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While the Chinese government has reported only a few rare new cases of coronavirus in recent weeks and the country’s growth is experiencing a “V-shaped rebound”, this week could prove to be the test for the middle country. Indeed, both economically and health-wise, the Golden Week will show to the rest of the world whether China has managed to control the coronavirus crisis or not.
As the pandemic continues to cast a shadow over the economies of many countries and regions around the world, China is hosting its eight-day national holiday more commonly known as Golden Week. The country’s tourism industry sees it as a breath of fresh air as it is expected to be the busiest holiday since the COVID-19 epidemic.
After more than six months of work to prevent and control epidemics, the vacations will finally experience a real boom that will involve not only tourists, but also the businesses that will welcome them. This will be crucial for the Chinese economy at the end of the year. But before that, a few indicators have been published, in particular the national PMI index of purchasing managers.
China is thus continuing to catch up with the backlog accumulated during the coronavirus pandemic. In August, for the second month in a row, manufacturing activity in China reached its highest level in more than nine years, a sign of the resumption of activity in the country.
About the Golden Week
There are two Golden Weeks in China, which are two weeks of paid vacations granted by the government since 2000. In reality, only 3 days of paid vacations are granted to employees and weekends are rearranged so that they can be granted 7 days in a row.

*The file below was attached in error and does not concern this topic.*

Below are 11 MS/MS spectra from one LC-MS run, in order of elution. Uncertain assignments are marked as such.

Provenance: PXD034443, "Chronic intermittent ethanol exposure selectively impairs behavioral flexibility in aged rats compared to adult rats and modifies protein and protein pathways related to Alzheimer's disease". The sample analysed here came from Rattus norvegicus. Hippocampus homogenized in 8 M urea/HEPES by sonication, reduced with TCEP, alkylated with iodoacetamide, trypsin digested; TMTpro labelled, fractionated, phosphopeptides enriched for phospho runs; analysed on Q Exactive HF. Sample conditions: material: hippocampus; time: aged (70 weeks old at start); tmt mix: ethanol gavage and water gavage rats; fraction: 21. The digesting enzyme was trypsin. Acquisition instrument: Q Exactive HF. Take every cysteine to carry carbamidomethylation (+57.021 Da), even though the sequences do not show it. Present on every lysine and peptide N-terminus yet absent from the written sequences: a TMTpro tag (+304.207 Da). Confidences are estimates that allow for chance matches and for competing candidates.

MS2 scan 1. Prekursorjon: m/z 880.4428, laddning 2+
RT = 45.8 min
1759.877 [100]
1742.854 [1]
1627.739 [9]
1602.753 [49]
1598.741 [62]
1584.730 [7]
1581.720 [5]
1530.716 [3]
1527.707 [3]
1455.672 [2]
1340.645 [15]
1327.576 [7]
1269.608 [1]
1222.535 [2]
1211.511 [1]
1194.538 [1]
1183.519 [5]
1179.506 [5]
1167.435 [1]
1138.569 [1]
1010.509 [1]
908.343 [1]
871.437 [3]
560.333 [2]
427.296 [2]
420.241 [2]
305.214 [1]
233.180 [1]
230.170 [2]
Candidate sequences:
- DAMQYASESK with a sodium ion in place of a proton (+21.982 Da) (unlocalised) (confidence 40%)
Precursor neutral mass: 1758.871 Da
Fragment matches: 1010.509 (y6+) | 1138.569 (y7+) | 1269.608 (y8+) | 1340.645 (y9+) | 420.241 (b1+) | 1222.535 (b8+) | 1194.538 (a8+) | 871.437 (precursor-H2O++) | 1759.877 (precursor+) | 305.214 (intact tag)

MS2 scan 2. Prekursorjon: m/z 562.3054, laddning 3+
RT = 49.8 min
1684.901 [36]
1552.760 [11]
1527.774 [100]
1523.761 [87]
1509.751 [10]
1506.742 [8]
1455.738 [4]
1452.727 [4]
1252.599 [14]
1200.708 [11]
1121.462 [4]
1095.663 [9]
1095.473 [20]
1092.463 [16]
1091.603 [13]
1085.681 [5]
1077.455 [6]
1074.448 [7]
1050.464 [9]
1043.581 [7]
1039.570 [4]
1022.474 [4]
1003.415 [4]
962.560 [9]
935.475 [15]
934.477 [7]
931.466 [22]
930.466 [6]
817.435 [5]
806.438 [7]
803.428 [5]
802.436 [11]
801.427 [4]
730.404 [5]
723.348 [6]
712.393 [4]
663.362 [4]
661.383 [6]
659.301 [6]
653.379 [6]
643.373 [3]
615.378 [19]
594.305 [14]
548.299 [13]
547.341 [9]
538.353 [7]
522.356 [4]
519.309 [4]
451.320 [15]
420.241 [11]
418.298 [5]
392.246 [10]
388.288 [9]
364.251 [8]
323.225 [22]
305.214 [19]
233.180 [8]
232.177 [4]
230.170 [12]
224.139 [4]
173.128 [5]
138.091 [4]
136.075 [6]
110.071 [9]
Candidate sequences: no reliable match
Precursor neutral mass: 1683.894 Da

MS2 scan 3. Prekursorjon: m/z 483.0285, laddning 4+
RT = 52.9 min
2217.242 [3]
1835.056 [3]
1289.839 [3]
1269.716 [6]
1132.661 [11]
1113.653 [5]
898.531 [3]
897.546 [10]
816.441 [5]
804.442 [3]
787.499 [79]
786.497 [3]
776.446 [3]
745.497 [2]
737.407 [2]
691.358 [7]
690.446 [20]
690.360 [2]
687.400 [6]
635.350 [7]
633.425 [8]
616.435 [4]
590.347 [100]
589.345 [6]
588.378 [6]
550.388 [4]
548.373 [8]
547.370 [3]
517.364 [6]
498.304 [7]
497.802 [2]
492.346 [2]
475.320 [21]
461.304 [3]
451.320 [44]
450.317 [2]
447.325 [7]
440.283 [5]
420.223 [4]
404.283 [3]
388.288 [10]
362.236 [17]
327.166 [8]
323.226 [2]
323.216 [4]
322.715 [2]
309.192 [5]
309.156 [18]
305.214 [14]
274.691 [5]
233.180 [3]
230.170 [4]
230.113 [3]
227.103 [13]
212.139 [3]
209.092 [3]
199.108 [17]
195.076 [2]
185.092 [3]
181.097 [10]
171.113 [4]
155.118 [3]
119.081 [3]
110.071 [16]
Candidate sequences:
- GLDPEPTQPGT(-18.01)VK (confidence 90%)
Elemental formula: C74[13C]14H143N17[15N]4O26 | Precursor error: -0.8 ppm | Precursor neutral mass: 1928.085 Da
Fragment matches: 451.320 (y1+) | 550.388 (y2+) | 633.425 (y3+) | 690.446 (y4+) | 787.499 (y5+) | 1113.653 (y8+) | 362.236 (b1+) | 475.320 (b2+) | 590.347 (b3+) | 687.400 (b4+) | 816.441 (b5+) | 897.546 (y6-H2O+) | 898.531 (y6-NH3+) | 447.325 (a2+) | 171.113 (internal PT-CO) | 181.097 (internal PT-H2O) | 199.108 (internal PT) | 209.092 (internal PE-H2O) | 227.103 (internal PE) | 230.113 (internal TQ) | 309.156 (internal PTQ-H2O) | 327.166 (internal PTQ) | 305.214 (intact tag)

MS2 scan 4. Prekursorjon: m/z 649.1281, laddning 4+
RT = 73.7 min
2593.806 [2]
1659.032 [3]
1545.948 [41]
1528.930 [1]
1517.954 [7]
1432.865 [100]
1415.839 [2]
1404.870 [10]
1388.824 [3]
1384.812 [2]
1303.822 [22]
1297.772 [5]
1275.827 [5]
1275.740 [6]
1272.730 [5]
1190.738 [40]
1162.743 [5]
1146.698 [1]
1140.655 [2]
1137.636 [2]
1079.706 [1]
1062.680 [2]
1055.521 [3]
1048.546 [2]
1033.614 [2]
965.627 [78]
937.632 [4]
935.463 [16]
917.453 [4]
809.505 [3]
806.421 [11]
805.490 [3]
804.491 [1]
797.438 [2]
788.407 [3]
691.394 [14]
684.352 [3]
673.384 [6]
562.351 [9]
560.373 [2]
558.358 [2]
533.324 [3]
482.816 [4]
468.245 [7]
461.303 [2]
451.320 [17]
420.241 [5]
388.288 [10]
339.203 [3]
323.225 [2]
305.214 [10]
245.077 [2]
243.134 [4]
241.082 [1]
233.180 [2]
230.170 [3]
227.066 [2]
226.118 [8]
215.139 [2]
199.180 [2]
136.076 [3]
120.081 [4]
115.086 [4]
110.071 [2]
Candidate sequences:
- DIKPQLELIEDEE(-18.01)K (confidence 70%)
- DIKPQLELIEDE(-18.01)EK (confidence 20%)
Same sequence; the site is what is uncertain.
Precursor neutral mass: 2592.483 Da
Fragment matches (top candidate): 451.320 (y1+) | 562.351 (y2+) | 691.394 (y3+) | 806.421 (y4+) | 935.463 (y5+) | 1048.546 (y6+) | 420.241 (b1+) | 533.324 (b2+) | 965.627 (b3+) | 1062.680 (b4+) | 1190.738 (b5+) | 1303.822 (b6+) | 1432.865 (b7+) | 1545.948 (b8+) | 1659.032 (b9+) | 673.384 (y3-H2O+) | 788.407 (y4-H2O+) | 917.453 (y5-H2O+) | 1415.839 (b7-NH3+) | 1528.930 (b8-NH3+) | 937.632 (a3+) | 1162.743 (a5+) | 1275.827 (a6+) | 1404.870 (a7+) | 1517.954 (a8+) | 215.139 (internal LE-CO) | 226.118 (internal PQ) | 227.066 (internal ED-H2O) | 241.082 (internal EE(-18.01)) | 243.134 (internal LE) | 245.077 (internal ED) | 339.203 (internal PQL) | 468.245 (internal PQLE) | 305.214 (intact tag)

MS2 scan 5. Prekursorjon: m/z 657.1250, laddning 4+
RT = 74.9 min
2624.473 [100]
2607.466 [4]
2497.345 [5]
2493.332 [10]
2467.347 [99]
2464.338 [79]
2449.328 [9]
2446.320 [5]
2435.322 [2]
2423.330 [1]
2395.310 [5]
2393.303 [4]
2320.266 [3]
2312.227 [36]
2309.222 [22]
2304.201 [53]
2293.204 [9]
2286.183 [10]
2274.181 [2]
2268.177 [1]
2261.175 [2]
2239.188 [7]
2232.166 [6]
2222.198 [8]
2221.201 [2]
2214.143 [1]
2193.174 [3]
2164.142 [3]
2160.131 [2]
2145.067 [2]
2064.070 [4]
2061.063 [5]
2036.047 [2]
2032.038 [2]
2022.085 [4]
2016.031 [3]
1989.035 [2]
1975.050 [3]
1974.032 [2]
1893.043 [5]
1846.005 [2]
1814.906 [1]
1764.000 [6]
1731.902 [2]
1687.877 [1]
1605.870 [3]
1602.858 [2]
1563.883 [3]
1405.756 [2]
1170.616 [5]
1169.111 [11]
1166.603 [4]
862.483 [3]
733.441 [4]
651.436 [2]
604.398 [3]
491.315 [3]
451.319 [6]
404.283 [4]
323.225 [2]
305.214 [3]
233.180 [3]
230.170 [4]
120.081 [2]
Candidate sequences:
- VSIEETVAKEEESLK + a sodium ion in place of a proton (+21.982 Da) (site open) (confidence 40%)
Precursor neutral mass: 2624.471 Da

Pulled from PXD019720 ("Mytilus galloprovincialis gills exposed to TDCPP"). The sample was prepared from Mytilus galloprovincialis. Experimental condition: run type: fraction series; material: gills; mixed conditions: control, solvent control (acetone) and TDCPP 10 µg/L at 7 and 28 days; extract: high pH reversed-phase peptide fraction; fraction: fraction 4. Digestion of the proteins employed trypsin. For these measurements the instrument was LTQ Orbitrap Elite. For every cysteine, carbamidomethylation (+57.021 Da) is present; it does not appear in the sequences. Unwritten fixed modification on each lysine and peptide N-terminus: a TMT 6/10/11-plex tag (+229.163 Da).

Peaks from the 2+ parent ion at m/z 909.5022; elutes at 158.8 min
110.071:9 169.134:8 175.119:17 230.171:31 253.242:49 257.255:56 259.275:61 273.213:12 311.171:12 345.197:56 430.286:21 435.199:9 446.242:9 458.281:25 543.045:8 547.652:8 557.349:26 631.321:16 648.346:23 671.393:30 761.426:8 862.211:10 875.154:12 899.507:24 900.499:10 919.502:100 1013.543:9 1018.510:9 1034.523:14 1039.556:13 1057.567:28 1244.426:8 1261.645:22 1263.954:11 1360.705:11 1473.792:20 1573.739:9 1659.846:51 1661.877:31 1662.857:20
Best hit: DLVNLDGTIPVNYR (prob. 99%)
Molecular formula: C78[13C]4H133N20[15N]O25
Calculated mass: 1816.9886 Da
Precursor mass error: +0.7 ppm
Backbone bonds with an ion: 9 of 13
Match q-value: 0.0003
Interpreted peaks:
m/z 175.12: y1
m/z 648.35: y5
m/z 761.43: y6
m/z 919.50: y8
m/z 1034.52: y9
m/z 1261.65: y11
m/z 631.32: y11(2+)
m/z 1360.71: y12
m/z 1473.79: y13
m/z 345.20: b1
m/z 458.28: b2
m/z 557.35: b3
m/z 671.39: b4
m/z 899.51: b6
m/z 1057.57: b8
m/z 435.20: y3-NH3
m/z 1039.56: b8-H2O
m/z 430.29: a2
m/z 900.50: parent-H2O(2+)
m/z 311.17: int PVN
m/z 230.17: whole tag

The original idea of these Golden Weeks was both to promote the domestic economy (by encouraging domestic tourism and consumption), but also to allow migrants to return to their families. They are very strong commercial weeks for the actors of tourism and retail in China, or for those who work with Chinese customers (promotions, special offers …).
With the opening of the country to international tourism, these Golden Weeks have also become a closely watched phenomenon not only for tourism professionals, but also for destinations seeking to attract Chinese tourists.
The Golden Week in Figures
Ever since vacation ticket bookings began in early September, the demand for vacation trips (as opposed to business trips) by domestic residents has been extremely strong, according to the industry stakeholders. According to the Ministry of Culture and Tourism, China is expected to register 550 million domestic tourists during the eight days of Golden Week, which is 80% of the normal level.
China’s state-owned railway operator also said it expects to handle 108 million passenger trips during the 11 peak days of the National Holiday vacation, an average of 9.82 million trips per day.
The rail operator said that on China’s National Holiday Day, passenger flow will peak at an estimated 13 million trips, setting a new record in the average daily rail passenger flow since the beginning of the COVID-19 outbreak.